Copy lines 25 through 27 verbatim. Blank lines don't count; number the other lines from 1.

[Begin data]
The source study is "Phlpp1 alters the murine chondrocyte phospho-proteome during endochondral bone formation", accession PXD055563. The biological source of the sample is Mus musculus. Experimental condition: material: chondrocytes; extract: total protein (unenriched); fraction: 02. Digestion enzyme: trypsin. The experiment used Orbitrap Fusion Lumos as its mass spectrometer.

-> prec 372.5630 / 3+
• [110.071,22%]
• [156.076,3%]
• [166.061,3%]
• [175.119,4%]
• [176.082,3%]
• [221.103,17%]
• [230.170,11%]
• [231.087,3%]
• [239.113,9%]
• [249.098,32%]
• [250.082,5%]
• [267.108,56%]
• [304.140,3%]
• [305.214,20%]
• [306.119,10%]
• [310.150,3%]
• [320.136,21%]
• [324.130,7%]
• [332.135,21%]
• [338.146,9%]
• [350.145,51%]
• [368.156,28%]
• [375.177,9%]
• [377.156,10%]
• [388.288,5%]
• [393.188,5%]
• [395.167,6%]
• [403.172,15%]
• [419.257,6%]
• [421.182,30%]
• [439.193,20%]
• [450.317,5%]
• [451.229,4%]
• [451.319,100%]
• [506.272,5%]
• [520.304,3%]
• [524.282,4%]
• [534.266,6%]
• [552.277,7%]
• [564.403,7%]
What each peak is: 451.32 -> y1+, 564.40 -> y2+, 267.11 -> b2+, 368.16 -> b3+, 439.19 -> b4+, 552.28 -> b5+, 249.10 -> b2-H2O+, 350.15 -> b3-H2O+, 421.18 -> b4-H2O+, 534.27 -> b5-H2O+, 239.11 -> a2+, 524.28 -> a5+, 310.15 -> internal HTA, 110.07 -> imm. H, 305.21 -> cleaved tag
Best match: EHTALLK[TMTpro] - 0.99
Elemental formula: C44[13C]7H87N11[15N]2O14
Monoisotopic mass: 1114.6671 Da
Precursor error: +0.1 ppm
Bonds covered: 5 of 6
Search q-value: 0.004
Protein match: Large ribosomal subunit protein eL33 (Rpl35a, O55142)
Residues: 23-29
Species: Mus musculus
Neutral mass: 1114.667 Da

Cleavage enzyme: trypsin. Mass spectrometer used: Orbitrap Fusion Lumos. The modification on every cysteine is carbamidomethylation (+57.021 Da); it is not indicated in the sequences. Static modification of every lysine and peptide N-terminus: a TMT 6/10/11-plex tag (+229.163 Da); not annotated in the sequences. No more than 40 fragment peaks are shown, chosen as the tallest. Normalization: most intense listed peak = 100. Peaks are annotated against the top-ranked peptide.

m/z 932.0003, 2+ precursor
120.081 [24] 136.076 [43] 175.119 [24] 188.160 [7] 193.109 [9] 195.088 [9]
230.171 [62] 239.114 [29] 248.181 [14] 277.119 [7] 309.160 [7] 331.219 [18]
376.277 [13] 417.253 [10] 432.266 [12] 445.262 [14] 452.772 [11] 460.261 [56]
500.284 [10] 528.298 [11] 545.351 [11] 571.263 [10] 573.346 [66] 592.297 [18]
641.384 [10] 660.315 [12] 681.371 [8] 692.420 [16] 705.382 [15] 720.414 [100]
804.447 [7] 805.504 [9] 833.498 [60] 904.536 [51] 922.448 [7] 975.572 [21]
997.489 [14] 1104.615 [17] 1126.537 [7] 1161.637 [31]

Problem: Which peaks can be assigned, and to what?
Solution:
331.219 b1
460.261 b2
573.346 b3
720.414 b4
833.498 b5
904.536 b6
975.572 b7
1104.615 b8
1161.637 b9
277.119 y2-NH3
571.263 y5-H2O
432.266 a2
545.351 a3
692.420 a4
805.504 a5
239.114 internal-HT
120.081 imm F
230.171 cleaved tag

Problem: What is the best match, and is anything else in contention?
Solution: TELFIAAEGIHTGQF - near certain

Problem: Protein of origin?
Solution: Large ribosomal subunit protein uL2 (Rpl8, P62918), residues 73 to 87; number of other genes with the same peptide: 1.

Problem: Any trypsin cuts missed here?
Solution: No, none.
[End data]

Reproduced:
• [375.177,9%]
• [377.156,10%]
• [388.288,5%]